Policy targets felons who defy terms of release
Seattle Times staff reporter
A state Department of Corrections plan aimed at tightening the supervision of convicted felons who violate the terms of their prison release is being criticized as unrealistic by the union that represents community-corrections officers.
The plan, announced Monday by Department of Corrections (DOC) Secretary Harold Clarke in a letter to Gov. Christine Gregoire, would speed up the issuance of arrest warrants for felons who violate the state's version of parole and would stress drug treatment, anger-management classes and mental-health therapy as alternatives to incarceration for violators. The plan will be implemented immediately, according to a corrections spokesman.
Washington state's community-corrections program is comparable to parole programs in other states. Offenders released from prison and placed in community corrections are required to follow stipulations ordered by a judge or the Department of Corrections. Community-corrections officers enforce the stipulations. Offenders who violate them can face punishment varying from increased reporting and mandatory drug treatment to 60 days in jail.
Ton Johnson, president of Local 308, Washington Federation of State Employees, the union that represents the state's nearly 800 community-corrections officers, said they support alternatives to incarceration but that treatment programs aren't available across the state.
"We're relying on something when the infrastructure is not built," Johnson said. "There's no systematic approach to defining what alternative treatment programs exist across the state. If treatment is a viable alternative to confinement, we're still having to release offenders onto the street who are pending treatment."
He also criticized as potentially unsafe a new requirement calling for community-corrections officers to visit the homes of all felons under their supervision.
The policy changes announced by Clarke are in reaction to Gregoire's demands for a new plan for penalizing convicted felons who have violated the terms of their prison release.
Gregoire cited the deaths of three Seattle-area police officers last year during run-ins with DOC offenders who had been released and were under state supervision. She also scrutinized the agency after it recently ordered the release of more than 80 convicted felons from two King County jails because of overcrowding.
Under the new policies, community-corrections officers will have specific punishment guidelines for offenders who have violated the terms of their prison release. Those might include an apology letter, a book report and increased support-group meetings for low-risk offenders.
Medium-risk offenders might be told to enroll in anger-management courses and counseling. Punishment for high-risk offenders could include drug treatment, mental-health evaluations and incarceration.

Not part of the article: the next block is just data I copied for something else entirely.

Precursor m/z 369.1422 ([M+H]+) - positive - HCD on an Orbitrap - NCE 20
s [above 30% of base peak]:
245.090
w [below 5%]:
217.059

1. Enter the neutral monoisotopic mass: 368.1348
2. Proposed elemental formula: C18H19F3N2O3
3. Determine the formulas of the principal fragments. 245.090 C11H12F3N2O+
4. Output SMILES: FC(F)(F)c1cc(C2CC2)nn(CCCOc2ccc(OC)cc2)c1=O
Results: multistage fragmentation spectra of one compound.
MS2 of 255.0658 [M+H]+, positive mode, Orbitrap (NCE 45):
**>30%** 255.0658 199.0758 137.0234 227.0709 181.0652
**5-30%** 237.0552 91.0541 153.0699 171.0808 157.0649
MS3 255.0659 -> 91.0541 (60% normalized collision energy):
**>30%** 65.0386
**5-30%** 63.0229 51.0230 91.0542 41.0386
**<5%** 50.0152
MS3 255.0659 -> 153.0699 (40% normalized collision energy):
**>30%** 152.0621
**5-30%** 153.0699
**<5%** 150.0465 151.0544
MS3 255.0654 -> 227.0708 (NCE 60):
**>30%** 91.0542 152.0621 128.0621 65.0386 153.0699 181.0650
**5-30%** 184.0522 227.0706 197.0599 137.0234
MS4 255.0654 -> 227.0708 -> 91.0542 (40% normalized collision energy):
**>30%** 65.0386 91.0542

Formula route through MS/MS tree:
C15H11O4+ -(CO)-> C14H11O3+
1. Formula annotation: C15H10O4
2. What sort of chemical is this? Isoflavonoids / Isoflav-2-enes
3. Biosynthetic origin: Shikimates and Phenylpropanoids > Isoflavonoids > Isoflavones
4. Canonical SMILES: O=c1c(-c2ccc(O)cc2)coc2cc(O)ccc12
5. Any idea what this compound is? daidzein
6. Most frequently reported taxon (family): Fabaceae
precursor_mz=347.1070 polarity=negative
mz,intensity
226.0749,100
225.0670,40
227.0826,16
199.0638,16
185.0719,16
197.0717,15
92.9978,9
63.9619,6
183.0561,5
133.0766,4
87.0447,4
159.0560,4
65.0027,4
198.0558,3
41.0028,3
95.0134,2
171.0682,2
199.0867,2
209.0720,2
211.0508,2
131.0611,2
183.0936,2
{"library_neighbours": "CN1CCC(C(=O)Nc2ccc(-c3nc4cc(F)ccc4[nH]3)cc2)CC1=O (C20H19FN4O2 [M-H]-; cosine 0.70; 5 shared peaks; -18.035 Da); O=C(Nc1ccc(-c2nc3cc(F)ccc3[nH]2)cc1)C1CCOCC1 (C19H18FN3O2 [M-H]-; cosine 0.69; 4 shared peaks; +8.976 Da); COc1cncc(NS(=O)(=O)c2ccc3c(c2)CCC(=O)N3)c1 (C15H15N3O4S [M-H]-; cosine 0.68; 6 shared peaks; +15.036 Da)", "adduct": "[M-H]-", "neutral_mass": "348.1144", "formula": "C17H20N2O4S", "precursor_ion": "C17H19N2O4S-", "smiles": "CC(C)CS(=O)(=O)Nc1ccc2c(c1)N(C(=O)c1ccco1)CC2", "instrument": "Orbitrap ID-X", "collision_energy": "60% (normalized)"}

The guidelines, which were distributed to DOC staff Monday, are meant to give community-corrections officers a clearer idea on when a released felon who violates the terms of his or her prison release should be incarcerated.
The changes were announced more than a week after an internal review in which the DOC determined that community-corrections officers need to "respond more timely to violations of community supervision requirements" and that supervisors need to make sure the officers "are applying policies and standards consistently and appropriately."
The other changes presented Monday include:
• Community-corrections officers will issue an arrest warrant within 72 hours of an offender failing to report for a scheduled meeting. In the past, officers had 30 days to issue a warrant.
The three offenders involved in the deaths of Seattle police Officers Joselito Barber and Beth Nowak and King County Sheriff's Deputy Steve Cox had at some point missed appointments with community-corrections officers.
• Community-corrections officers are ordered to update a felon's case file within 72 hours of either meeting with the offender or the offender coming into contact with law enforcement. In the past, officers didn't have a deadline by which files had to be updated.
• Community-corrections officers will meet with supervisors on a weekly basis to present cases and get "supervisory direction" with complicated matters. In the past, such meetings weren't required.
• Community-corrections officers will travel to wherever offenders are staying and meet with those they are living with. This must be done within 10 days of the officer being assigned the offender's case, according to the new policy. In the past, these officers — this state's version of probation officers — didn't have to make home visits.
This final recommendation is drawing sharp criticism from Johnson and other officers who claim visiting offenders at home generates potential safety issues since not all officers are required to carry a gun.
Johnson said he and other community-corrections officers also believe the specific punishment guidelines are so uniform that there is no room for discretion by individual officers. Community-corrections officers always have had latitude when determining punishment for the nearly 27,000 offenders they supervise, he said.
Jennifer Sullivan: 206-464-8294 or email@example.com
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